Mitt Romney's win in the Iowa caucuses has slapped him with a once-familiar tag: frontrunner. Going into the New Hampshire Primary next Tuesday, the former Massachusetts governor has jumped back into to the unsavory spotlight of the lead. The result: the return to the common stasis of any political campaign. Where once intra-party bickering sunk many past frontrunners, the common political mantra of punch up has taken hold in the 2012 campaign.
Romney endured a sustained attack before. But for the first time, it appears his five remaining GOP opponents may have ended bickering amongst themselves and focused exclusively on the man up top, while Romney and President Barack Obama have already begun campaigning as if they are likely opponents.
The president's entrance into the scrum was almost immediate, trying his best to dull the patina of an Iowa win by undercutting Romney's results and hogging the spotlight himself. First came Obama's video-linked session with Iowa caucus goers, followed by the announced appointment of Richard Cordray to head the contentious Consumer Financial Protection Bureau, which he painted as part of an ongoing battle between himself and an unreasonably stalwart conservative Congress.
The American people deserve to have qualified public servants fighting for them every day - whether it is to enforce new consumer protections or uphold the rights of working Americans. We can't wait to act to strengthen the economy and restore security for our middle class and those trying to get in it, and that's why I am proud to appoint these fine individuals to get to work for the American people, Obama said in a White House statement announcing recess appointments to the CFPB and National Labor Relations Board.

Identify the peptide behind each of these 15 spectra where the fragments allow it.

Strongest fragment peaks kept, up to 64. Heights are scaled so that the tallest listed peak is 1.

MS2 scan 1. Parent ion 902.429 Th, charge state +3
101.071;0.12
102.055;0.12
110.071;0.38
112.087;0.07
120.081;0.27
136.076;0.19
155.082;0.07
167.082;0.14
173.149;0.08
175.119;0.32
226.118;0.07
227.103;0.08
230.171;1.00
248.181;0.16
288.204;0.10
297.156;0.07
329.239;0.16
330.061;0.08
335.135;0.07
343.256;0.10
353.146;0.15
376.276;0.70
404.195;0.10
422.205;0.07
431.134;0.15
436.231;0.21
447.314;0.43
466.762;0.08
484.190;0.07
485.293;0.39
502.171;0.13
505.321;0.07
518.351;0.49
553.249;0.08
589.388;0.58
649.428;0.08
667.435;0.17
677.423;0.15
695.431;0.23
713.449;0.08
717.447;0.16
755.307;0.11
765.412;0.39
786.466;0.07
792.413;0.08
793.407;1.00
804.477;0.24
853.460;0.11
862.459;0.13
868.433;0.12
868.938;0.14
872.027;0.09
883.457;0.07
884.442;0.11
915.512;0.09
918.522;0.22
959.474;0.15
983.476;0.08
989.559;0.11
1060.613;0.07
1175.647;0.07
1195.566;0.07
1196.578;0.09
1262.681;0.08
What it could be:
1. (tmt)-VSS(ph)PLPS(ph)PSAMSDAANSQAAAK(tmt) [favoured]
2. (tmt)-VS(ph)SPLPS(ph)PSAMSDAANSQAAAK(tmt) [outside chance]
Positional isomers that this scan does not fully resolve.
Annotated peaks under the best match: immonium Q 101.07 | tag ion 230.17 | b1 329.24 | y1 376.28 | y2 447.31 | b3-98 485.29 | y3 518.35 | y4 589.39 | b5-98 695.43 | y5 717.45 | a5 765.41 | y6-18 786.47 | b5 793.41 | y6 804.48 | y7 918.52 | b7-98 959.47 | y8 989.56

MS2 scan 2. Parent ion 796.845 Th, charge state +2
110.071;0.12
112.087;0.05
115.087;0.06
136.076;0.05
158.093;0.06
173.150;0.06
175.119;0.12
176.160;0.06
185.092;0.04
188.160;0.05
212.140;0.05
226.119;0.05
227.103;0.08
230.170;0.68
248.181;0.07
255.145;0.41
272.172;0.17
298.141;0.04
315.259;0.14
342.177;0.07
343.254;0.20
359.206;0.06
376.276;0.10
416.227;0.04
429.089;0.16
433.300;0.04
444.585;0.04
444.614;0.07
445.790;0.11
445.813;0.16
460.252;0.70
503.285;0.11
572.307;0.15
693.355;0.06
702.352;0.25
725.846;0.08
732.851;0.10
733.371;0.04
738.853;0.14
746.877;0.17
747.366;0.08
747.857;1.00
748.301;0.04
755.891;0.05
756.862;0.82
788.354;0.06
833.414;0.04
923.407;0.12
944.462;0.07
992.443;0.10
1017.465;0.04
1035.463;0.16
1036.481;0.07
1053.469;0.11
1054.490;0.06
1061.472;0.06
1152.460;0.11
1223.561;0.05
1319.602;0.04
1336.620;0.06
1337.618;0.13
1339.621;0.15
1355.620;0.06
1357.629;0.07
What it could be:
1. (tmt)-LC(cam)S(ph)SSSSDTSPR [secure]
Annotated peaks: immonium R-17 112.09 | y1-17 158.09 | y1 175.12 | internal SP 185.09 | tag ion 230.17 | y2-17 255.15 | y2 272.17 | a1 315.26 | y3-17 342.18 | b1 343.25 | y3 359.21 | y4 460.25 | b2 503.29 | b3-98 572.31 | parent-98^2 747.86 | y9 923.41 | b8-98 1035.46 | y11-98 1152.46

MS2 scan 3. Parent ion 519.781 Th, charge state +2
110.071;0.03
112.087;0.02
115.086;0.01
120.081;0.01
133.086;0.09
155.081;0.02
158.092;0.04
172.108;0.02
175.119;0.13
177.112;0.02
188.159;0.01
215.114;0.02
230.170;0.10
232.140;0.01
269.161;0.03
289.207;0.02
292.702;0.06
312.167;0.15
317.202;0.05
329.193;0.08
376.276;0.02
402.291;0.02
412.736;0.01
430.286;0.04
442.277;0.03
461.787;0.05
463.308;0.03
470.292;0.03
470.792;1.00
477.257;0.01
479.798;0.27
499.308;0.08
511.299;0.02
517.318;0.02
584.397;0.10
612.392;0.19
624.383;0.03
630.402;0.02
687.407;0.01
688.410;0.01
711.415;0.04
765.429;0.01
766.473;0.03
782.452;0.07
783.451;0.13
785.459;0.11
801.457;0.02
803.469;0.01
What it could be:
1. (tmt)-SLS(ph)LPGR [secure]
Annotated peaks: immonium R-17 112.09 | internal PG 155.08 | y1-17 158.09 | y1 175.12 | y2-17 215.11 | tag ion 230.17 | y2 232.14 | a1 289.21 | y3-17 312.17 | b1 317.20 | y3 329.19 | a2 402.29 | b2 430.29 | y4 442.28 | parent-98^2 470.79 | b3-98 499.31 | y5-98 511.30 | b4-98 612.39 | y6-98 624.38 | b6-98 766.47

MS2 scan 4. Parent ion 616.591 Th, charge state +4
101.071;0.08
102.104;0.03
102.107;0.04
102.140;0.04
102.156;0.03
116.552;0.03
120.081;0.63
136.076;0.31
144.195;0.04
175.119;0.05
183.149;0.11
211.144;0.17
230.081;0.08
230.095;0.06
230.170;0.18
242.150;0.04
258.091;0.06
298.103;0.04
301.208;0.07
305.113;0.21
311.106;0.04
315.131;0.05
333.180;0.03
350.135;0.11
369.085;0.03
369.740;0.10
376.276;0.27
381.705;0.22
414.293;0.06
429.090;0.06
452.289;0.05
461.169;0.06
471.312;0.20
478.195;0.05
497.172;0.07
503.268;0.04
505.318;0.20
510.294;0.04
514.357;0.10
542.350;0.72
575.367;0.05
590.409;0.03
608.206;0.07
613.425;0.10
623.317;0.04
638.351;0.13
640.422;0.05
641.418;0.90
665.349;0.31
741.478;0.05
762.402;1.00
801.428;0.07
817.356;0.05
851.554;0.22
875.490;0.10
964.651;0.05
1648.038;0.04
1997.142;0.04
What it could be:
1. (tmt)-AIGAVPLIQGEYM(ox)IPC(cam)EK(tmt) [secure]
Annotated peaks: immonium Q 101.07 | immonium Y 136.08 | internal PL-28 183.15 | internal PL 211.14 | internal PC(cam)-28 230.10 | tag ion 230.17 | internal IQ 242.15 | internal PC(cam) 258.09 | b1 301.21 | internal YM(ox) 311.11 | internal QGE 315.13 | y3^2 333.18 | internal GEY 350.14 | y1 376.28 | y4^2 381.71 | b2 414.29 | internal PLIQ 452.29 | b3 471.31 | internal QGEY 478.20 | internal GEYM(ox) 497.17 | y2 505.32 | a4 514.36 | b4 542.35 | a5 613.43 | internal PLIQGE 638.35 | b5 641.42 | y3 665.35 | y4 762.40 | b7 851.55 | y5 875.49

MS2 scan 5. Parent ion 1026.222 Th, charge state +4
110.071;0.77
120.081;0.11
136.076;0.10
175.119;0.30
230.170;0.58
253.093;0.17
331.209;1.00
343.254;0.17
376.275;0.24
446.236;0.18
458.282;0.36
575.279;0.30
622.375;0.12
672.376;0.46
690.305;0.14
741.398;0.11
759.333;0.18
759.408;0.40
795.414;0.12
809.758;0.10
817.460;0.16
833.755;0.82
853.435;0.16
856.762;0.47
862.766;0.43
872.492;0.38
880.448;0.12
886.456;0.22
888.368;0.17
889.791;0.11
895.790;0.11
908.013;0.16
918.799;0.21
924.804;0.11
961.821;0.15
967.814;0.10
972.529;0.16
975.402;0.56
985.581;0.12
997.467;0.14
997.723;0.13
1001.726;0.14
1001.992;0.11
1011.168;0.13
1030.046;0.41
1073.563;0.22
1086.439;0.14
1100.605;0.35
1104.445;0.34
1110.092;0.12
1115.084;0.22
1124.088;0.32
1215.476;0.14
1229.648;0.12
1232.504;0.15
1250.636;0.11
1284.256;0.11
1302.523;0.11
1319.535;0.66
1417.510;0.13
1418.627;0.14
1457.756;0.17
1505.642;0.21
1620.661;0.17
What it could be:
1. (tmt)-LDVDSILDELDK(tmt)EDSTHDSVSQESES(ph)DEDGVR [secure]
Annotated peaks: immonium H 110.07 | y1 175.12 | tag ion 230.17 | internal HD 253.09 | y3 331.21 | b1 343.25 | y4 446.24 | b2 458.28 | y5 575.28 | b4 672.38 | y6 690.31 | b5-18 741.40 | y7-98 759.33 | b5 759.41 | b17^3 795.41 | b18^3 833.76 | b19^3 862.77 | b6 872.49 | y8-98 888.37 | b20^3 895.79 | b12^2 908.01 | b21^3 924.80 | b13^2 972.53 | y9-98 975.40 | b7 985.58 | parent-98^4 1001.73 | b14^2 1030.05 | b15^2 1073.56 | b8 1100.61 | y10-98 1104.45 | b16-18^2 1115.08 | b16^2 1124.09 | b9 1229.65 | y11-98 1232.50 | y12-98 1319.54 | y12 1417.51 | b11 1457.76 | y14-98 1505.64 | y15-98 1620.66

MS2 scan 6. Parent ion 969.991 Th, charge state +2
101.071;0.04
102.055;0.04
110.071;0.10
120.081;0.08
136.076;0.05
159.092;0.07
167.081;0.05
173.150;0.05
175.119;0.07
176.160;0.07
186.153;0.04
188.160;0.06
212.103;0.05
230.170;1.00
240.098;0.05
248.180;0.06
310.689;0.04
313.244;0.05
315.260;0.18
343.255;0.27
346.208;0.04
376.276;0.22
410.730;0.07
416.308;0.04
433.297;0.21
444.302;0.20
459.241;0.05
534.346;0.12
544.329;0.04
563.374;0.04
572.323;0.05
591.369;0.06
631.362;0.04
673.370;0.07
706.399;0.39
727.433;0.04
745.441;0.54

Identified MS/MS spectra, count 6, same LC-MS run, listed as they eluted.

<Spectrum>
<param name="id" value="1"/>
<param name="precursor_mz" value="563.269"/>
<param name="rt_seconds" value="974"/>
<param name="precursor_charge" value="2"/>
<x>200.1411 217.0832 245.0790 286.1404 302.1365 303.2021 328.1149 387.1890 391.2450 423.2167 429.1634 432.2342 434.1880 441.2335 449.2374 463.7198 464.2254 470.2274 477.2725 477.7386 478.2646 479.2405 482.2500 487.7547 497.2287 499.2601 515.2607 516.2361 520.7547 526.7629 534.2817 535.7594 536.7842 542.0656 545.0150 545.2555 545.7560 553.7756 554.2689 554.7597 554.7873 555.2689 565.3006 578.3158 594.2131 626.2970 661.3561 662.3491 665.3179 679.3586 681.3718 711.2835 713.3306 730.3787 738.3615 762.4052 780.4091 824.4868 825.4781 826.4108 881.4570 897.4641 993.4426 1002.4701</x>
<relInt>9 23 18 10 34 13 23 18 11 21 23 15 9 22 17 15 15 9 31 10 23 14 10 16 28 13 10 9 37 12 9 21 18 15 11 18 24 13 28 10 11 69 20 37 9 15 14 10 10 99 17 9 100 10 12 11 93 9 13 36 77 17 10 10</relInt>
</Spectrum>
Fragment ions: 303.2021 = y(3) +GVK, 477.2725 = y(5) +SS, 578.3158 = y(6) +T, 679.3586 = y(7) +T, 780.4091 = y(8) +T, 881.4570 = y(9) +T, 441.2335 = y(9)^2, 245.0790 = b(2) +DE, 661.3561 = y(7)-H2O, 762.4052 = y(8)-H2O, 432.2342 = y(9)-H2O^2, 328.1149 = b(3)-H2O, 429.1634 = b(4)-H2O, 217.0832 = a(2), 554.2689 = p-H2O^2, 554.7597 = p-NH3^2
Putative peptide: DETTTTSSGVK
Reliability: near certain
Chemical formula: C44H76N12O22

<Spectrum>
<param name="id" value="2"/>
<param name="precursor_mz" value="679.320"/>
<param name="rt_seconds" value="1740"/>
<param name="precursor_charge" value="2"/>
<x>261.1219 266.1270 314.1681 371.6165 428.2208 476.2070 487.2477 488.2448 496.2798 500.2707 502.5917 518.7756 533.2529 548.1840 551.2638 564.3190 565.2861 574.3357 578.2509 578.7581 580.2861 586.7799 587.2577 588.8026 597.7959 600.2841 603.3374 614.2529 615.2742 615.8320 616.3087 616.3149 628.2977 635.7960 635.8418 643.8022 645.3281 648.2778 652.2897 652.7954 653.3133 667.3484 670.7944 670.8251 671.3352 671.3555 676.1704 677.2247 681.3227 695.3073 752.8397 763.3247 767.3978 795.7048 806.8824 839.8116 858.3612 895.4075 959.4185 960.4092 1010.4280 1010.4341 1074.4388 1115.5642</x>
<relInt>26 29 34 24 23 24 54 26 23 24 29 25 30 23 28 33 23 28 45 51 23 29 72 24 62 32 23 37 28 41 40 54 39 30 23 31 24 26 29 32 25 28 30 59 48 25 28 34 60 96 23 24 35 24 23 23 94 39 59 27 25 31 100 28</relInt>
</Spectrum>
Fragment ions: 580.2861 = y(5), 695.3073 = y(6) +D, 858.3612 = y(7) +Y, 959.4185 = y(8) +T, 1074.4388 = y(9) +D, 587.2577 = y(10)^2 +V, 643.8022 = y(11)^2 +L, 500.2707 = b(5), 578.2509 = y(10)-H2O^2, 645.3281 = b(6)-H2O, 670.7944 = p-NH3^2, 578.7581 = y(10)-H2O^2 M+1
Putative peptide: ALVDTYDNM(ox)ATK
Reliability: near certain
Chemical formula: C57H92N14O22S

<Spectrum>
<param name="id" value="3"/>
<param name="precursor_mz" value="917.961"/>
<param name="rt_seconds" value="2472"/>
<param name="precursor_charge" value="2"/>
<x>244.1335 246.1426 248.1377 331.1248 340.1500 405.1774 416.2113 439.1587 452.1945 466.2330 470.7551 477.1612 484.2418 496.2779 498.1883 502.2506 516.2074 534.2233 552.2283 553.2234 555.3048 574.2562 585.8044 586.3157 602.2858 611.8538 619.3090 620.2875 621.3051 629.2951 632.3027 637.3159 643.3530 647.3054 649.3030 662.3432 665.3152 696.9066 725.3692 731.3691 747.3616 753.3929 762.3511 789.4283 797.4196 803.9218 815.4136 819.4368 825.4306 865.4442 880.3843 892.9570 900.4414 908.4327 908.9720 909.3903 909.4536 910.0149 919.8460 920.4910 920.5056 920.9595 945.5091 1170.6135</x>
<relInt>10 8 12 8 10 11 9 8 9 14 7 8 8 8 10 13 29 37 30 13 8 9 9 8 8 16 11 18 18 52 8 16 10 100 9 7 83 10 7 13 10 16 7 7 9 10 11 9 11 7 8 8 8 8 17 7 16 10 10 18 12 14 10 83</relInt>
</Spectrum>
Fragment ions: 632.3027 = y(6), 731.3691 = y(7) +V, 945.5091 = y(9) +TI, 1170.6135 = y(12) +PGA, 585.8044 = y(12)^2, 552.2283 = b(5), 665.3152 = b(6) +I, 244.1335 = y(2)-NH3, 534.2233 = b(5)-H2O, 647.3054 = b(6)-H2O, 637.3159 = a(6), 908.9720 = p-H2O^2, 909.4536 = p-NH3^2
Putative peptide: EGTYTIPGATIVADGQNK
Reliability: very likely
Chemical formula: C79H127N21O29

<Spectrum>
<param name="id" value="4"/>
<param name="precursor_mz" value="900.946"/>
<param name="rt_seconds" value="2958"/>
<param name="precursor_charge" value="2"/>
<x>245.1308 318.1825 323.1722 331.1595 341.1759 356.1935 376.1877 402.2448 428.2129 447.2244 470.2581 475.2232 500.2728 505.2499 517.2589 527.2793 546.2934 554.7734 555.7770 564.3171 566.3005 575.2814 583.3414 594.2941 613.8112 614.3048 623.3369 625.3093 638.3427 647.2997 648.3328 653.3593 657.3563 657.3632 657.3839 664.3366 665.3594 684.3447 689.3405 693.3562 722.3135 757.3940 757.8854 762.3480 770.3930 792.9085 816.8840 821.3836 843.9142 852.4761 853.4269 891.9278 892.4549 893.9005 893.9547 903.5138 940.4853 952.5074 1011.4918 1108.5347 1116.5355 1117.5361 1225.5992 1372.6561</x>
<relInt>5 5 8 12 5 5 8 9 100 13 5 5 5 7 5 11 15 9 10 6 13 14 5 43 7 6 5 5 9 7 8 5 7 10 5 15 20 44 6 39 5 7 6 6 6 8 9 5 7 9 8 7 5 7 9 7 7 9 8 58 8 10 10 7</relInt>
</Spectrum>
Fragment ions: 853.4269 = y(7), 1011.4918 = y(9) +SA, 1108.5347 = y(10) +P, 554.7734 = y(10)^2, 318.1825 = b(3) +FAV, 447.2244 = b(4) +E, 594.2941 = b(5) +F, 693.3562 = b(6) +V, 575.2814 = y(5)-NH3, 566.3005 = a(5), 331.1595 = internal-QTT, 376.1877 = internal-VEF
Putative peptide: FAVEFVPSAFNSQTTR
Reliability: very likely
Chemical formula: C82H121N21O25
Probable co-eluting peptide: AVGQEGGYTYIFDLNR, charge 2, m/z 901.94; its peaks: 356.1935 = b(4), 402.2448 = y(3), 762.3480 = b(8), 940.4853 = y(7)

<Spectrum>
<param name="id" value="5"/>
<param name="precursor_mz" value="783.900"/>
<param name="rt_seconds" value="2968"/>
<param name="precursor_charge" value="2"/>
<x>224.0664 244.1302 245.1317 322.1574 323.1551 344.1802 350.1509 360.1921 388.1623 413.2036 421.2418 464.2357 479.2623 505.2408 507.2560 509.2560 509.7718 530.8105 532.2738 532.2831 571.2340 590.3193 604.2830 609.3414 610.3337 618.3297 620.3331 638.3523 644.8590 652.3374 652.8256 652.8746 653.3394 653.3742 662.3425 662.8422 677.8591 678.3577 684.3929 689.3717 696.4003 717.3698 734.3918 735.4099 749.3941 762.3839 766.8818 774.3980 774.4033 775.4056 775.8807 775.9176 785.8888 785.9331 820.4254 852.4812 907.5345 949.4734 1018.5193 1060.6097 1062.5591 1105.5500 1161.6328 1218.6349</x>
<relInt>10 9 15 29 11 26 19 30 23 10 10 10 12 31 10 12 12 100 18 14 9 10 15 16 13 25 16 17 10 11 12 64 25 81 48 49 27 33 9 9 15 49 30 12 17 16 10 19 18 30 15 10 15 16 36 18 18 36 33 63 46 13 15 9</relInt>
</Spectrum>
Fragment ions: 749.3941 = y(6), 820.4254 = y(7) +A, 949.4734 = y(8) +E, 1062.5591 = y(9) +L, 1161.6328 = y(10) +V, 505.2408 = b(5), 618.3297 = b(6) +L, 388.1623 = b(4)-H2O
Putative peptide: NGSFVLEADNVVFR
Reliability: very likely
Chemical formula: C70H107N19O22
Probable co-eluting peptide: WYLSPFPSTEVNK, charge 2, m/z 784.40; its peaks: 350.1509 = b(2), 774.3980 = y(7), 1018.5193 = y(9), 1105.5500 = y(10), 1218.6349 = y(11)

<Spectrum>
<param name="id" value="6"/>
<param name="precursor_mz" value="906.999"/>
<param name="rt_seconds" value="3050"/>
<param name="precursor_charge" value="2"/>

Obama's campaign squad has singled out Romney's Iowa win as a meaningless exercise in political might.
Governor Romney won the Iowa caucuses by eight votes in part because he called in the air force in the form of his SuperPAC to carpet bomb Newt Gingrich in what was undoubtedly the most brutal and negative campaign Iowa has seen, said Obama's chief campaign strategist David Axelrod.
Obama's efforts to slap Romney back into the GOP scrum reflect the belief that a prolonged Republican primary could benefit the president's reelection efforts. But it also makes for strange bedfellows.
Gingrich Amps-Up Romney Criticism
Joining the Commander in Chief among Romney's biggest antagonists is former House Speaker Newt Gingrich, who has seemingly dropped his promise to campaign clean by going right for Romney's jugular and questioning his conservative bonafides. The slam is particularly effective, with Romney's record as Massachusetts governor offering a lesson in moderate politics.
The fact is, Gov. Romney has a very limited appeal in a conservative party, Gingrich said.
It's a familiar tact. The former House Speaker watched his own lead in the Republican primary wither under the spotlight in Iowa and may be trying to return the favor.
He can't even break out in his own party and I don't think he's going to, Gingrich said. And he'll do fairly well here, this is one of his three best states. But the fact is that Governor Romney in the end has a very limited appeal in a conservative party.
Curiously, Rick Santorum has become a peacocking mess of pomp and sweater vests, riding high after a surprisingly strong second place showing in the Iowa caucuses. The former Pennsylvania senator's sights are set on Obama, though he has yet to leapfrog Romney in any sort of substantive way.
Our office is buzzing, Santorum said after an appearance in New Hampshire. We're the folks that people are getting excited about, going on to call Obama a president who doesn't understand us.
Whiling away in anonymity, Jon Huntsman has kept touting his own promise as the next candidate of the moment, while Ron Paul and Rick Perry have taken breathers back home in Texas.
Perhaps the era of surging candidates is over?